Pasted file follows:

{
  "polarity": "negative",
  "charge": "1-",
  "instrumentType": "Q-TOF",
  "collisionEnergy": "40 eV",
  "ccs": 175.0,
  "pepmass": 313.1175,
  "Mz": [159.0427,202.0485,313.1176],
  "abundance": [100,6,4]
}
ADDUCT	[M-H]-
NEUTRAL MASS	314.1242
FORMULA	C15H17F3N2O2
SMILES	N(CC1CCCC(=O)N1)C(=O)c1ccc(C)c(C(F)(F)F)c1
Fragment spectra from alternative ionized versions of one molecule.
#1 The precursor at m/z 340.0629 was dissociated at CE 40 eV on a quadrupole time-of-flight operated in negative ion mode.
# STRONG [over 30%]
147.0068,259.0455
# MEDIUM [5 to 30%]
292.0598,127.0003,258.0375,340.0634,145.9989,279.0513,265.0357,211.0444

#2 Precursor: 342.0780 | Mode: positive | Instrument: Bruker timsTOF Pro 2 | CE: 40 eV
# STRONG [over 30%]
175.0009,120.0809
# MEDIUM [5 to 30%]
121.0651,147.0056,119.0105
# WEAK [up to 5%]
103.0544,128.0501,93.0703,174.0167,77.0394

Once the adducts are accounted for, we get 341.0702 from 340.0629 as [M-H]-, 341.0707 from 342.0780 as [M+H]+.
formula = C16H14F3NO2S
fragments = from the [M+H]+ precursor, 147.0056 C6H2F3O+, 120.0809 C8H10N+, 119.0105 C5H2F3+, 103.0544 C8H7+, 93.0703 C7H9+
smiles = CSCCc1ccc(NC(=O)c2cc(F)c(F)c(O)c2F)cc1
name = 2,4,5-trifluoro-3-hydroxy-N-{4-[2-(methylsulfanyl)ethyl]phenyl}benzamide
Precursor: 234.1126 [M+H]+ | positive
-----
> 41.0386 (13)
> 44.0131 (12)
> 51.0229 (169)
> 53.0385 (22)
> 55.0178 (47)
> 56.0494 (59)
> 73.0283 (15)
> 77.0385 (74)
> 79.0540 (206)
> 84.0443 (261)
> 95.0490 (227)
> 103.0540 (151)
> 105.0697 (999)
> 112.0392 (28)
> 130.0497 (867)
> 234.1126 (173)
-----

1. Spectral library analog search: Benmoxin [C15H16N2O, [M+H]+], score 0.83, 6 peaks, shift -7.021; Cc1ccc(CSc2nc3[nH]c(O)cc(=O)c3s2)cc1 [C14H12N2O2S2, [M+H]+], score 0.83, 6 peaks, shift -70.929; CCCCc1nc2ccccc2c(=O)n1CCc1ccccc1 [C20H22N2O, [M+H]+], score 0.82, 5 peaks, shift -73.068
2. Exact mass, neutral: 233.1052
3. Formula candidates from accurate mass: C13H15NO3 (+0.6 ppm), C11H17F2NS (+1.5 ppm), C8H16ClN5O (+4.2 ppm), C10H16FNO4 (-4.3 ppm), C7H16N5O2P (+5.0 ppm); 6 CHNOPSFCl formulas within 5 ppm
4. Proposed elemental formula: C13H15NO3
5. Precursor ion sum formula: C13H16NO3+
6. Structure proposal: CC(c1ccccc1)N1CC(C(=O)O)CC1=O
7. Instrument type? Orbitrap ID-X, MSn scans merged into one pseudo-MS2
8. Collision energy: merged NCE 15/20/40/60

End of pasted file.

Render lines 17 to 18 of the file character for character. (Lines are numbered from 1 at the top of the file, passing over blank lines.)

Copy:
# STRONG [over 30%]
147.0068,259.0455